If you are what your record says you are, then the University of Utah basketball program is middling as college basketball’s regular season heads into its stretch run.
Ahead of a late-Thursday afternoon tilt at Cal, the Utes are 8-7 overall and 5-6 in the Pac-12. The conference mark has Utah as not only a middle-tier Pac-12 team, but more towards the bottom of the middle tier. With seven scheduled regular-season games to play, plus the possibility of two COVID-related makeup games vs. Arizona State, Utah’s overall record and resume have it nowhere near the NCAA Tournament bubble.
Those are all facts, but none of it takes any nuance into account when attempting to judge this Utah team through 15 games. That amount of time should be perfectly sufficient to come to some conclusions about a given team, but Utah has shown multiple versions of itself in those 15 games, making it difficult to offer a determination as to who these Utes are.
On one hand, winners of three of four and four of six, Utah is playing well at the moment, maybe even playing its best basketball of the season. Of those four wins, the Utes overwhelmed NCAA Tournament-caliber teams in Stanford and Arizona, plus registered a 19-point second half comeback for a victory at another program with visions of March Madness, Colorado.
On the other hand, one of the losses in that six-game stretch is a 72-63 home loss to lowly Cal, a game in which Utah led by 12 at halftime, then yielded a 50-point second half. The other is a loss at bottom-tier Washington in which the Utes staved off the Huskies for 38 minutes, only to have three late turnovers all turn into points and do them in, 83-79.
UTAH AT CALIFORNIA
When • Thursday, 4 p.m. MT
TV • Pac-12 Network
Utah may be playing well right now, but the losses are still what stick out. Cal hasn’t won a game since that Jan. 16 win at the Huntsman Center, while Washington is battling the Golden Bears for control of the Pac-12 basement. A one-possession loss at UCLA on New Year’s Eve in which Utah led by 12 early. A 10-point halftime lead at home vs. Oregon turned into a six-point loss, another 10-point halftime lead two nights later vs. Colorado became a seven-point loss.
“We didn’t close the Cal game out and then you can go back to Oregon, Colorado, UCLA,” Utah head coach Larry Krystkowiak said after the Arizona win. “All of those games were right down to the wire, too, so it hasn’t really been the sting of one loss, I think it’s been knowing we can play better basketball.”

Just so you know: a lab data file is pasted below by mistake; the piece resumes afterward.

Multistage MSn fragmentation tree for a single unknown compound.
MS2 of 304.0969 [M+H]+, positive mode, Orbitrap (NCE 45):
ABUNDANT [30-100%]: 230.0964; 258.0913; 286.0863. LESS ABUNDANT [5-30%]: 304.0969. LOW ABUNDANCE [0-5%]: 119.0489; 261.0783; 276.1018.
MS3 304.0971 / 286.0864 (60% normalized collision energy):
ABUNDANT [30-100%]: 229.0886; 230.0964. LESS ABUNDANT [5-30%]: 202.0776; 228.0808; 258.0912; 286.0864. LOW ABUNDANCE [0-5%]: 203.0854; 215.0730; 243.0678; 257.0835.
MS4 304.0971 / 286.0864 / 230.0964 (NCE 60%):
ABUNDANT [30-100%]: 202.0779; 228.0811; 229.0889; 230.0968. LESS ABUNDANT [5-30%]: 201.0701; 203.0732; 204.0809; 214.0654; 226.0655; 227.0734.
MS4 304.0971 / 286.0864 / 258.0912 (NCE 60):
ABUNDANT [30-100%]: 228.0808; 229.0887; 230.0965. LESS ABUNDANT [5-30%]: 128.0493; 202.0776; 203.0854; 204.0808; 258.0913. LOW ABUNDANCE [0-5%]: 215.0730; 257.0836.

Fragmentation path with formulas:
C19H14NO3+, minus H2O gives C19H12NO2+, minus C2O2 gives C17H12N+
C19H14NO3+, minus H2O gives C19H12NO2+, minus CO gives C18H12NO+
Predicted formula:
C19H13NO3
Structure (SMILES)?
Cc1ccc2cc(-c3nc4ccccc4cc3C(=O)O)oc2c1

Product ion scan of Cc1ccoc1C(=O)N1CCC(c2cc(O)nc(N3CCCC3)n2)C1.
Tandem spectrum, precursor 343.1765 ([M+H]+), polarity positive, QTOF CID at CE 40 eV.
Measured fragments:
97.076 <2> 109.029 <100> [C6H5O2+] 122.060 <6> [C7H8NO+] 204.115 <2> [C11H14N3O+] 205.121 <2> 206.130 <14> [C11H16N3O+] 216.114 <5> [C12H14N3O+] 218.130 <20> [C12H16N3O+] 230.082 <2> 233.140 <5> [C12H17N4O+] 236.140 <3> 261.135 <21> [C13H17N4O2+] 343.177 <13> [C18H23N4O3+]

Utah is an inconsistent basketball team. On any given night, it can beat a quality Pac-12 team, cough up a lead against a quality Pac-12 team, or play down to a lesser Pac-12 team.
If the Utes had closed out Cal and Washington, the season starts to look a little different. If the Utes had closed out even one of those 10-point halftime leads vs. Oregon or Colorado, postseason possibilities may be fairly bandied about at this point.
“The wins don’t make the losses harder, but it shows we could beat those teams,” sophomore center Branden Carlson said. “We had it, we were there the whole game. Every loss is hard, but if we could have done a few things differently, taking care of the ball, made a few more shots, got a few more defensive rebounds, it would have been a different ballgame. We have to learn from it and move to the next one.”
Krystkowiak has been adamant of late that his players have done a good job of doing what Carlson said, learning from the failures and moving forward.
With Utah now operating from a position of prosperity, it will be interesting to see which version of itself shows up at Haas Pavilion on Thursday. Keep in mind that in that Jan. 16 loss to Cal, the Golden Bears were without their leading scorer, Matt Bradley. In two games since returning to the lineup from an ankle injury, the All-Pac-12 junior guard has scored 39 points on 11-for-25 shooting and 7-for-14 from 3-point range.
“This is not a business you want to be in, nor a sport you want to play where frustration can be any part of it,” Krystkowiak said. “We’re in control of a lot of the things to avoid frustration and that’s where our guys, I think they’ve really rallied around that concept.”